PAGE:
Though many businesses use the standard calendar year of January 1 through December 31, there are a few businesses that use other fiscal years, such as July 1 through June 30 or the federal government's example of October 1 through September 30. But why do these businesses use different fiscal years and how do you help business clients determine when it makes sense to use a different fiscal year instead of a standard calendar year?
Generally speaking, the type of business organization will help determine how easily a different fiscal year can be implemented. Businesses that have not been established as a corporation, including partnerships and sole proprietors, are required to petition the IRS for special consideration to use a fiscal year instead of a calendar year. This means the company must to document the need for this type of arrangement. Corporations are allowed to choose whatever period they want for a fiscal year, because corporations file their own taxes, while the other organization types file income as part of the business owner's annual income taxes.
A fiscal year is any period of 12 full months starting any other time than the first of January. They can make sense for a number of different situations. If a business creates expenses in the fall and income in the spring, having a July to June fiscal year allows expenses and income from the same fiscal year to appear on the same tax year. If a company is planning on using a funding push, such as a Kickstarter campaign, which provides high income later in the year but production starts in January, this can create a high income one year that doesn't reflect the expenses of production following the campaign the next year. Are some of your biggest customers using a different calendar, such as the federal government? Matching their fiscal year can make it easier to keep in line with their operations.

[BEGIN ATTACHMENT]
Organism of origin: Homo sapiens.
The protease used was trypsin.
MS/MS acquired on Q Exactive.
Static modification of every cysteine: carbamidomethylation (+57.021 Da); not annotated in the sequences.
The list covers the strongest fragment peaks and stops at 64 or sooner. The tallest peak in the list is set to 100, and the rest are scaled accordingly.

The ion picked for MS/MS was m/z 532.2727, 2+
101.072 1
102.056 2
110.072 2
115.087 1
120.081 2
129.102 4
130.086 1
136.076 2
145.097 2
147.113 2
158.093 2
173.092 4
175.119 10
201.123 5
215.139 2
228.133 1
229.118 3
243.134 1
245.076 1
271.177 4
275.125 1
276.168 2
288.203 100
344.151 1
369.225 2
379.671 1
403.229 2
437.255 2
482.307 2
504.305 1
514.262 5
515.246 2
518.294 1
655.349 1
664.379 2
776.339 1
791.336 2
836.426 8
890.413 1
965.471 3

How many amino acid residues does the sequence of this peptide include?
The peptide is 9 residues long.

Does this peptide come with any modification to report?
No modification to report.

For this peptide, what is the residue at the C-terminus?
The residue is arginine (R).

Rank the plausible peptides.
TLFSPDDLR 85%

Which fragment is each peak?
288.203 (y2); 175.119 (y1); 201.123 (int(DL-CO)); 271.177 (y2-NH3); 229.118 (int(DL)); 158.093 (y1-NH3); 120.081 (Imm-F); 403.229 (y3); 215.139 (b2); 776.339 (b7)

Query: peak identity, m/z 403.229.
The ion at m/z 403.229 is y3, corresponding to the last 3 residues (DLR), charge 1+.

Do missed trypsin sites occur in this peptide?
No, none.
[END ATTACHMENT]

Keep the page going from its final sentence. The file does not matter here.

When you take these issues into consideration, it can be easier to understand why business clients may choose to use a non-standard fiscal year. It can also make it easier to take advantage of the benefits by having the company's revenues reflect their special circumstances.